For my dissertation, I consider the effects of participation procedures on the perceived legitimacy of decisions and political systems. My main focus is on the potential legitimacy enhancing effects of representativeness on the input level of the procedures, as well as the relationship between input representativeness and the quality of the procedures’ throughput. The design of the procedure tends to influence both representativeness of input and throughput quality and should be included a main predictor in my analysis. Evaluating the potential scope of influence of designing a process may help us (and local municipalities willing to implement participatory procedures) to gain useful knowledge concerning inclusive design features to implement in future procedures.
The representativeness of input will be conceptualized on the basis of existing mobility needs differing by socio-demographic group affiliation. Only selective mobility needs may thus due to sociodemographic differences in political participation be systematically over-/underrepresented in the procedures. A more descriptive representation of different groups is considered to provide a larger representation of different demands in planning/the division of public space. Higher substantive representation (i.e. the representation of ideas) of all societal groups is thereby expected to have a stronger legitimacy enhancing effect. Besides this indirect effect direct effects of descriptive representation enhancing legitimacy beliefs are expected.
However, descriptive representation alone does not seem to be sufficient if one wants to negotiate questions of the representation of infrastructural requirements through participation in planning procedures. The design of the participation procedures will play a decisive role, both in questions of input and in questions considering quality of output. But which design decisions are potentially leading to more inclusive procedures? After coding the procedures on the basis of defined criteria (e.g. the choice of language in announcements, speaking times/group work as an element of discussion) I try to evaluate to what extent the representativeness of procedures can be shaped by the influence of the organizing units.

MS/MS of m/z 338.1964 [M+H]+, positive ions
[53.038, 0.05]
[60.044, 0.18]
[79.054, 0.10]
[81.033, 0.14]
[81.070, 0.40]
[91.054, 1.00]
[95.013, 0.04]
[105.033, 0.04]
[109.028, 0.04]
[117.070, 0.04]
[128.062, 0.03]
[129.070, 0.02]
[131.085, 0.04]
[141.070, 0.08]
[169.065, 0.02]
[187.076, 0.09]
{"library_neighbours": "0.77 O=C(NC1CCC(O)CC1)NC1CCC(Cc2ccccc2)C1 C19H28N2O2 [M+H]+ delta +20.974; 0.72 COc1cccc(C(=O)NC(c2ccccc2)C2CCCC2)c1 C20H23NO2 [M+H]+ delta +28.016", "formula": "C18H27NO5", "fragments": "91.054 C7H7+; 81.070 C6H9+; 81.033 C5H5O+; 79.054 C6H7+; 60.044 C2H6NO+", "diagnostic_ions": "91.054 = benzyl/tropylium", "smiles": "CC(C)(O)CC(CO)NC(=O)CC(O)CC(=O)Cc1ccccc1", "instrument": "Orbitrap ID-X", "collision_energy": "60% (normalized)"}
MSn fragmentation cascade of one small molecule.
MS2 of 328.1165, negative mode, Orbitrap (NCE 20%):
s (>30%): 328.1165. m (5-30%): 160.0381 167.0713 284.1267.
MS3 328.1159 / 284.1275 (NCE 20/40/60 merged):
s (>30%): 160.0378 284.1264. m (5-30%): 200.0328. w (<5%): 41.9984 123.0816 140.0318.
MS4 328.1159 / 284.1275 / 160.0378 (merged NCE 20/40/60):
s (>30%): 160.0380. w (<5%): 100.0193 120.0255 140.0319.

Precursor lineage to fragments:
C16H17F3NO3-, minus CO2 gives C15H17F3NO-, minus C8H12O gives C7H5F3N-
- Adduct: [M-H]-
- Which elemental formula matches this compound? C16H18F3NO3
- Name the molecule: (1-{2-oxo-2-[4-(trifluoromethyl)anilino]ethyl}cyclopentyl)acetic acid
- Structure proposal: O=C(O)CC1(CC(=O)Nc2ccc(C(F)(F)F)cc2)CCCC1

In a final step, the macro factors that are a condition for descriptive and substantial representation, but also for mobility needs, should be reflected. The focus will be primarily on socio-structural heterogeneity/homogeneity, whose influence can be found primarily in the flow of information in the course of the procedure, but also in the integrative potential of heterogeneous living environments. Furthermore, heterogeneous living environments are, under the condition of different mobility styles and preferences, considered to contribute to a stronger mobilization, since they are expected to induce more conflict in redistributive questions concerning urban space. These macro factors could also be decisive for legitimacy beliefs in general.
For the methodological implementation of the project, various quantitative statistical methods of analysis will be applied – preferably structural equation models, as these have advantages when evaluating attitudes. In addition, multi-group comparisons in structural equation models enable meaningful analyses of groups differentiated on a theoretical basis. Furthermore, our case study database enables statistical analyses with macro data. In addition, elements of quantitative text analysis will be used in the dissertation project on the differentiation of speech patterns in the design of recruitment advertising or personalized invitation for participation procedures, but also in the evaluation of comments made by participants. All these methods may enable a deeper understanding of questions of the interactions between representation of mobility needs in input, output and their effects on legitimacy beliefs in different contexts.